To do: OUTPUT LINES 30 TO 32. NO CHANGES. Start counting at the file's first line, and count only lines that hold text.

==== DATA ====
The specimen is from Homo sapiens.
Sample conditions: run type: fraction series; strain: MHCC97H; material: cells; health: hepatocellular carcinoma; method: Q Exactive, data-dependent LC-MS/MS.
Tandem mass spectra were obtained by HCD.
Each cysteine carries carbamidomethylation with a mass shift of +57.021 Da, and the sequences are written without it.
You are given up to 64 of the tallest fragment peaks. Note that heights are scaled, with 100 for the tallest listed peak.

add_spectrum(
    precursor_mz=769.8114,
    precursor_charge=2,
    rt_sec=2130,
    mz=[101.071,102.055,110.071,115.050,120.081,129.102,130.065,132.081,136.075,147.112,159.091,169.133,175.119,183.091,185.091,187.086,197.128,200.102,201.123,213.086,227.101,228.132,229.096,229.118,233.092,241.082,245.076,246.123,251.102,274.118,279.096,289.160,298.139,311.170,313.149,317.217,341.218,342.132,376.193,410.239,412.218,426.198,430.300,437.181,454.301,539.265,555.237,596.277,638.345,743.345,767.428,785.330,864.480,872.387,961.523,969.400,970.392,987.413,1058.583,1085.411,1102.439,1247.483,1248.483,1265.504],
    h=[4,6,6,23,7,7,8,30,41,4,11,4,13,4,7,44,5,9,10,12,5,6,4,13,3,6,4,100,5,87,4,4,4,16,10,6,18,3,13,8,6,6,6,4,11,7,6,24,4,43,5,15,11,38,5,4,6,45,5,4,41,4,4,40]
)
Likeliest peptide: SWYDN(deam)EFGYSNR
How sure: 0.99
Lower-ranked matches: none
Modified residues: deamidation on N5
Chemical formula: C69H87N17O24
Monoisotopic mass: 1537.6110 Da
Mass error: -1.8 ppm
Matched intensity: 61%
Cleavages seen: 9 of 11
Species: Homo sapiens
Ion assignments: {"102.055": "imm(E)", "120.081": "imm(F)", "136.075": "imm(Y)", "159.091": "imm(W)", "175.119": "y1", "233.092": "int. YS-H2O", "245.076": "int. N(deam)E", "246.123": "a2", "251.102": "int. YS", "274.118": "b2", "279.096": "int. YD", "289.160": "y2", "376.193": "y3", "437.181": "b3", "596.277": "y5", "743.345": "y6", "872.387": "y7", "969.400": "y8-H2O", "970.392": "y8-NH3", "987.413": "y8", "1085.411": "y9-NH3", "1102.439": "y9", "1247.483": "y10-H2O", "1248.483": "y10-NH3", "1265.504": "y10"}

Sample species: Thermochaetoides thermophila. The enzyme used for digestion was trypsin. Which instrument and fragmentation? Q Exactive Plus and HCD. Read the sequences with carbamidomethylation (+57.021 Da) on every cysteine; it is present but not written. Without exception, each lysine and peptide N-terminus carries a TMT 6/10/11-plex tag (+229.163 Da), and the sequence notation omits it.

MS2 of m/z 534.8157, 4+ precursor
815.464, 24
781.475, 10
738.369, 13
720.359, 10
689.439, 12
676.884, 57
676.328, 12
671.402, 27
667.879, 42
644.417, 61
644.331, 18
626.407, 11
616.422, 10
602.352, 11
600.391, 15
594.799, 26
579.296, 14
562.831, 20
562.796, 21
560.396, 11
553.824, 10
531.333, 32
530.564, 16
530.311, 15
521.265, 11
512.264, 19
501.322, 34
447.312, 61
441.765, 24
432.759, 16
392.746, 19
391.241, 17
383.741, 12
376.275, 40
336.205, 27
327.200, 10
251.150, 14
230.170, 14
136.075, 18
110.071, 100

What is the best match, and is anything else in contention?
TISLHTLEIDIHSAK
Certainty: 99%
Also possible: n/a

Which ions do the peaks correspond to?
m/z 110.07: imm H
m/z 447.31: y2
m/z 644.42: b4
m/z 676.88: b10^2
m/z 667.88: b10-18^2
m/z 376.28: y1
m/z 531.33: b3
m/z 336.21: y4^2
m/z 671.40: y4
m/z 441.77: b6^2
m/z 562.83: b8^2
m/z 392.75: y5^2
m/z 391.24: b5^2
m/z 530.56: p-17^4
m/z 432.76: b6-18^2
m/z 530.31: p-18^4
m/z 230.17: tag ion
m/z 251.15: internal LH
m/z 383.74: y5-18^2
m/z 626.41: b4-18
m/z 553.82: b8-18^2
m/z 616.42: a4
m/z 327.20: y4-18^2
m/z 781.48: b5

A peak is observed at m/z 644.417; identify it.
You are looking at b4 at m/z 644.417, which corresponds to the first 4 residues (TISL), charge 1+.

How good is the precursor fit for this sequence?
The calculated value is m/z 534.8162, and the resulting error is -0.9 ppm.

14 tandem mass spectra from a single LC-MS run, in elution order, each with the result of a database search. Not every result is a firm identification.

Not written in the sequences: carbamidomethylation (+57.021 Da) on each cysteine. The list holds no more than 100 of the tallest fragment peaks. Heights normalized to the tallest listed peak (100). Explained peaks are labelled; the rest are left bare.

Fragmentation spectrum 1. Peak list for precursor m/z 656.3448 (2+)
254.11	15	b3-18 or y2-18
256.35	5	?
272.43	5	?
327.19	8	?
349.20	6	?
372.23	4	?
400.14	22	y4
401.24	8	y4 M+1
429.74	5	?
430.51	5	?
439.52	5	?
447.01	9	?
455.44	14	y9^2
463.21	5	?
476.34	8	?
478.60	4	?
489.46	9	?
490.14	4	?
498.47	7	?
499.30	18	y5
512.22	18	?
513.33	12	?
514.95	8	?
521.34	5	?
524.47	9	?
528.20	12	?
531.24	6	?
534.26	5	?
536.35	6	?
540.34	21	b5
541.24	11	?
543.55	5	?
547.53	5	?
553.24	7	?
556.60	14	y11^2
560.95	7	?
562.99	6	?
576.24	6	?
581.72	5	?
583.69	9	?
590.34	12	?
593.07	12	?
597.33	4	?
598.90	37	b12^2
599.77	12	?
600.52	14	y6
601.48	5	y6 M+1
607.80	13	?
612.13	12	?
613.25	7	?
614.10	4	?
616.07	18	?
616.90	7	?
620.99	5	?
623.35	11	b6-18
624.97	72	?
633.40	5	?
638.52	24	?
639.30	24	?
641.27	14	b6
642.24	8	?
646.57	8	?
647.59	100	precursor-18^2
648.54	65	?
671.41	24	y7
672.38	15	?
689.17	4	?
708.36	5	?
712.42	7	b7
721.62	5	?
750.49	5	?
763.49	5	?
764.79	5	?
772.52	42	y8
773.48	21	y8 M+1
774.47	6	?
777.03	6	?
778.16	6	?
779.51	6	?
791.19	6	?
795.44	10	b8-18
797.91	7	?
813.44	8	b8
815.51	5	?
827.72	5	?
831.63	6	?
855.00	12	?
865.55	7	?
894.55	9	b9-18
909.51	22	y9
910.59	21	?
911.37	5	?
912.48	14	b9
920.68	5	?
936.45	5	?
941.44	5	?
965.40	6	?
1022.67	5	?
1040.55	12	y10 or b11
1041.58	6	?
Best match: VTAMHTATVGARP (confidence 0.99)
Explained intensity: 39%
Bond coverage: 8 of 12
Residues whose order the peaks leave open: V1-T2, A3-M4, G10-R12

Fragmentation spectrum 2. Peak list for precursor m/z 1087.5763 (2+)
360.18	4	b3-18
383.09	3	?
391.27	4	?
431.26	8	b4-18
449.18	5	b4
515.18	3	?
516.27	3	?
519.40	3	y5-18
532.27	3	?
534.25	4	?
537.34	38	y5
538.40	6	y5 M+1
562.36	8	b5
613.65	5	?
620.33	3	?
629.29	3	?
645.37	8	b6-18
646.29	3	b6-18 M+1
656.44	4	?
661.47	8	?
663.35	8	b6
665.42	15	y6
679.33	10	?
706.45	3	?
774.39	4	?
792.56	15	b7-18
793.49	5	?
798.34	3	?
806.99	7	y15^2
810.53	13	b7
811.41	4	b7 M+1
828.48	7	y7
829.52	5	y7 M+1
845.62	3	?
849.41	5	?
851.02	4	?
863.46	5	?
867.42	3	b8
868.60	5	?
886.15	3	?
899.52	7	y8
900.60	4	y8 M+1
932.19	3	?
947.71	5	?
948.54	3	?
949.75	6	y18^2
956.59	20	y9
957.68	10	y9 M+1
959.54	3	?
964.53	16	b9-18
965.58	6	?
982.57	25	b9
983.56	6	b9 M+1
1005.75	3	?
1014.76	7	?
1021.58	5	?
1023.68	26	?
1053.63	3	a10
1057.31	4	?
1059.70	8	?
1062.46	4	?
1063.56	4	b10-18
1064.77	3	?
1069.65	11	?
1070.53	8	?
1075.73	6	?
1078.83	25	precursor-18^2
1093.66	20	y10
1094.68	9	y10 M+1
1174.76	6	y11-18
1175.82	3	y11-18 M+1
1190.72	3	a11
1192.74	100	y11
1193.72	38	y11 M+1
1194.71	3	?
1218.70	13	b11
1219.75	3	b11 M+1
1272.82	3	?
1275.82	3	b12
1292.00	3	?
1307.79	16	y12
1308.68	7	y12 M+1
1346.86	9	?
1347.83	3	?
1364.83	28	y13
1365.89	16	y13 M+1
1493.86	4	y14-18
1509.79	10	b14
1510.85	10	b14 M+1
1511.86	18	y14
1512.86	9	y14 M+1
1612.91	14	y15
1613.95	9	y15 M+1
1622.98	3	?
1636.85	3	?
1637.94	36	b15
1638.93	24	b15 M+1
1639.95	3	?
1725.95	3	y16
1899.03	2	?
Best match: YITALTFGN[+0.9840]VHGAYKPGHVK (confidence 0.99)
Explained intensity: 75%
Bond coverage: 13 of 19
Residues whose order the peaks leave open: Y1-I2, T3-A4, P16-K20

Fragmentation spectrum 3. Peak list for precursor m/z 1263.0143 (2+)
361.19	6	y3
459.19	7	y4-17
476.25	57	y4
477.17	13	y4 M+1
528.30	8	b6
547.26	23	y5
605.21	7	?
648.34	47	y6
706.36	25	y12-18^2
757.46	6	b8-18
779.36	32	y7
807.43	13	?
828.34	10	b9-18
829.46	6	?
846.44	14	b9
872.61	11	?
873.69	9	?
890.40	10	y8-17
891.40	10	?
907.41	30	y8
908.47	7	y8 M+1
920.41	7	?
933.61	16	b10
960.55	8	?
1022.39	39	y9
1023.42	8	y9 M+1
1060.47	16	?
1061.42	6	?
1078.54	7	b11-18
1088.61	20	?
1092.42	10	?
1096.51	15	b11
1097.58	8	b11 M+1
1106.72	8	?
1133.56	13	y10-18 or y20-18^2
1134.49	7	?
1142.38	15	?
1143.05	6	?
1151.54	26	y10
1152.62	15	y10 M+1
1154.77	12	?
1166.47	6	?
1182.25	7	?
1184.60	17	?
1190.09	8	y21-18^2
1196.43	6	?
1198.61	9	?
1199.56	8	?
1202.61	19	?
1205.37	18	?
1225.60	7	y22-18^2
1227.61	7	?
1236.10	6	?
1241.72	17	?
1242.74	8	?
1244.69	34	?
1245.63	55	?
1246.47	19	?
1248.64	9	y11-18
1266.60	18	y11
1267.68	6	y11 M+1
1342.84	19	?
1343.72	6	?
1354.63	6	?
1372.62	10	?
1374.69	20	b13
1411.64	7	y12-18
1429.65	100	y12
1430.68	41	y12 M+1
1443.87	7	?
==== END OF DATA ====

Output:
689.439, 12
676.884, 57
676.328, 12